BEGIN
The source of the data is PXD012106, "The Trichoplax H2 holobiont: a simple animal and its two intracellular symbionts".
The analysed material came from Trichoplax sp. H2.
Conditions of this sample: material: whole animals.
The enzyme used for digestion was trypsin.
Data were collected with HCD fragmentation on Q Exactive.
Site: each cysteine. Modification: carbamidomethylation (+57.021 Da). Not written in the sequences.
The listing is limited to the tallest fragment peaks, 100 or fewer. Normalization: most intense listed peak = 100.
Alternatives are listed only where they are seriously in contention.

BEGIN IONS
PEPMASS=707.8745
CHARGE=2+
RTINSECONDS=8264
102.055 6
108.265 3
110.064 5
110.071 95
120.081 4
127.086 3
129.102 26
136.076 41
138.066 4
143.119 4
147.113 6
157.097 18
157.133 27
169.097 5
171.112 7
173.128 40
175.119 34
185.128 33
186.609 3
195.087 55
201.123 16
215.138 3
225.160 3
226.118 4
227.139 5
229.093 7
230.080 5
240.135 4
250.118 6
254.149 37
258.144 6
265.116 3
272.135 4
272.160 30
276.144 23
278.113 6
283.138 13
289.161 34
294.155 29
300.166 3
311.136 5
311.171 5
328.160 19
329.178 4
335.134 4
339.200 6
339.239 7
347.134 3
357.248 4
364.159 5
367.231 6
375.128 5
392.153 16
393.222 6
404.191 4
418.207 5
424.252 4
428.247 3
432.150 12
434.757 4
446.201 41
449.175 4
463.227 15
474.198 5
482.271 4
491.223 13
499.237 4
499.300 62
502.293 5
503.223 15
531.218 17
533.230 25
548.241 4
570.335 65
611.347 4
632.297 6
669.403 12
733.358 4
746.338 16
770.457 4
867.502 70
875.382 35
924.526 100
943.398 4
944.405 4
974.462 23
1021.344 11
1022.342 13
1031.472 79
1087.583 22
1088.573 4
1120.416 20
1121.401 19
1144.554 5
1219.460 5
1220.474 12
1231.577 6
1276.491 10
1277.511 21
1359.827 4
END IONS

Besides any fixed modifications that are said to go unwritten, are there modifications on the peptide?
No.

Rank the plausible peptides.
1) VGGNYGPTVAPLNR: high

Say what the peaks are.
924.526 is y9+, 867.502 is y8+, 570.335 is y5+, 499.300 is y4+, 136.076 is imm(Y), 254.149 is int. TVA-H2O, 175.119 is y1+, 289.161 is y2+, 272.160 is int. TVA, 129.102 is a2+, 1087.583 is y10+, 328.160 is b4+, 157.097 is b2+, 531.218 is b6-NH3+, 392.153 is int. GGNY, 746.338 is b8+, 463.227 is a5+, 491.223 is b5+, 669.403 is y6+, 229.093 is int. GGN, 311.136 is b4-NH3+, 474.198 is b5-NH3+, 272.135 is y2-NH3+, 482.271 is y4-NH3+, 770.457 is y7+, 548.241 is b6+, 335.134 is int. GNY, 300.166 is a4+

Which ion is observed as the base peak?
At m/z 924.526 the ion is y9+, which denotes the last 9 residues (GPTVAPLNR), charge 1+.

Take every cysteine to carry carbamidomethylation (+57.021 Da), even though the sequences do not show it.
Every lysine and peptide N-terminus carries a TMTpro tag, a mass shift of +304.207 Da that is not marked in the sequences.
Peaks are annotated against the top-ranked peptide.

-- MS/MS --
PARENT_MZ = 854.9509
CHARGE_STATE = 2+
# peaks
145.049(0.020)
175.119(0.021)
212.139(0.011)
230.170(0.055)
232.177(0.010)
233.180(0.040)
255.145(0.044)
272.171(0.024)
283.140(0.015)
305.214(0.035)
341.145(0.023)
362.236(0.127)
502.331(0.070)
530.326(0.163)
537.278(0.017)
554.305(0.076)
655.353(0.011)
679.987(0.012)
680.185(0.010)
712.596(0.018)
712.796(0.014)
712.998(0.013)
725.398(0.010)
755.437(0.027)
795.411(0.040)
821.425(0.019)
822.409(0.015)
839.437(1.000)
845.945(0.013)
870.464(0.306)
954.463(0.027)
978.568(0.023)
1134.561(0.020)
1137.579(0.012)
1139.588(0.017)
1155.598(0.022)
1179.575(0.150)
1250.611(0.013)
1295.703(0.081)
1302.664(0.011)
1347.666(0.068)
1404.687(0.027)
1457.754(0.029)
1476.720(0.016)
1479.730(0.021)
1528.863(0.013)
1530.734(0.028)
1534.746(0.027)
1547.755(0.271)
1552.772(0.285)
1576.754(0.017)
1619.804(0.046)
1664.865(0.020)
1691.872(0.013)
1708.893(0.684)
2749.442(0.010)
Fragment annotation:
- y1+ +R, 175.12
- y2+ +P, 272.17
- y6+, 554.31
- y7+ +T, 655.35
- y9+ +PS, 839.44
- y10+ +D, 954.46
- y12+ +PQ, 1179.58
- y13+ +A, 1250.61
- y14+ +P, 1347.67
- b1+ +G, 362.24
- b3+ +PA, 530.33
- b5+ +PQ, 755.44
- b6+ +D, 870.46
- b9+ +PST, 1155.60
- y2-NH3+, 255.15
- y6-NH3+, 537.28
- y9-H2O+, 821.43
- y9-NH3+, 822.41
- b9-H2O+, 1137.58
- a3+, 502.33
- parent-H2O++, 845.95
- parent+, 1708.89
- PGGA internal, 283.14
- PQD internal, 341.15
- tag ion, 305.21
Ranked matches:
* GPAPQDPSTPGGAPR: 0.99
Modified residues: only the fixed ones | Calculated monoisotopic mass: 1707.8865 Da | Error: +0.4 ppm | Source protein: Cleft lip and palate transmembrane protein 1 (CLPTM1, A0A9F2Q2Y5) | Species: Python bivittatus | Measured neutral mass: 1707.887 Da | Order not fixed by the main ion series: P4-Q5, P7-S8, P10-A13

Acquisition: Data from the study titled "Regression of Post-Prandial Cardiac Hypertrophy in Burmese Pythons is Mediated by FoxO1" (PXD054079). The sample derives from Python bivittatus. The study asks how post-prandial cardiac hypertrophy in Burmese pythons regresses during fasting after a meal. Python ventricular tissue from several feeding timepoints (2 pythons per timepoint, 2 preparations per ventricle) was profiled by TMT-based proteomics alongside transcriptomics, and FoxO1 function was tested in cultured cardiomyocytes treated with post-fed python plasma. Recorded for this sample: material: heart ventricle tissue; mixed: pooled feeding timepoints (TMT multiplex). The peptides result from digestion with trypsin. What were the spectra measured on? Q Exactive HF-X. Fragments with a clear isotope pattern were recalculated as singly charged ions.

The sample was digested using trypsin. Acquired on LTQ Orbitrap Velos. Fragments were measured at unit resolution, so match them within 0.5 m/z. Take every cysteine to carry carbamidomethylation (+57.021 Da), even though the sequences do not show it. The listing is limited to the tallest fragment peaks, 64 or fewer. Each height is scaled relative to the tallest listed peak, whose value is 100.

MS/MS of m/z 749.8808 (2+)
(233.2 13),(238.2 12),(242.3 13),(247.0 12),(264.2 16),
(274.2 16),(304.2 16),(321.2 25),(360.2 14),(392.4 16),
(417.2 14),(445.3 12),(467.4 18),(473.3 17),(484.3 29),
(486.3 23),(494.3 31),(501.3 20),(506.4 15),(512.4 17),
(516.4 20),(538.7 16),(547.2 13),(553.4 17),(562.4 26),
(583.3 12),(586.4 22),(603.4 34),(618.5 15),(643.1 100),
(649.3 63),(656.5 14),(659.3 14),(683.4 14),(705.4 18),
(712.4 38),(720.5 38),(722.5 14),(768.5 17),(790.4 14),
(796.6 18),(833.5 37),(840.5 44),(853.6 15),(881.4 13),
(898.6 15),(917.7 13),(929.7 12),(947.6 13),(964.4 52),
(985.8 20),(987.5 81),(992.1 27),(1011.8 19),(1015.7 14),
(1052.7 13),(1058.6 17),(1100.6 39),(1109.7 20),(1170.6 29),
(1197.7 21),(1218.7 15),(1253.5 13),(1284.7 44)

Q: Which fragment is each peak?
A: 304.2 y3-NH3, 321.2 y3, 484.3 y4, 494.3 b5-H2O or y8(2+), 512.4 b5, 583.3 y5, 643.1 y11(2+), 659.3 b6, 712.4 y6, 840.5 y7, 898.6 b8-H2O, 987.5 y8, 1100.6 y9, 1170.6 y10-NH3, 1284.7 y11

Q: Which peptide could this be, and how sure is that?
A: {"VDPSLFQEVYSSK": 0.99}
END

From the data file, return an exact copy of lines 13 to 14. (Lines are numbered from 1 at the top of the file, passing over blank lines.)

102.055 6
108.265 3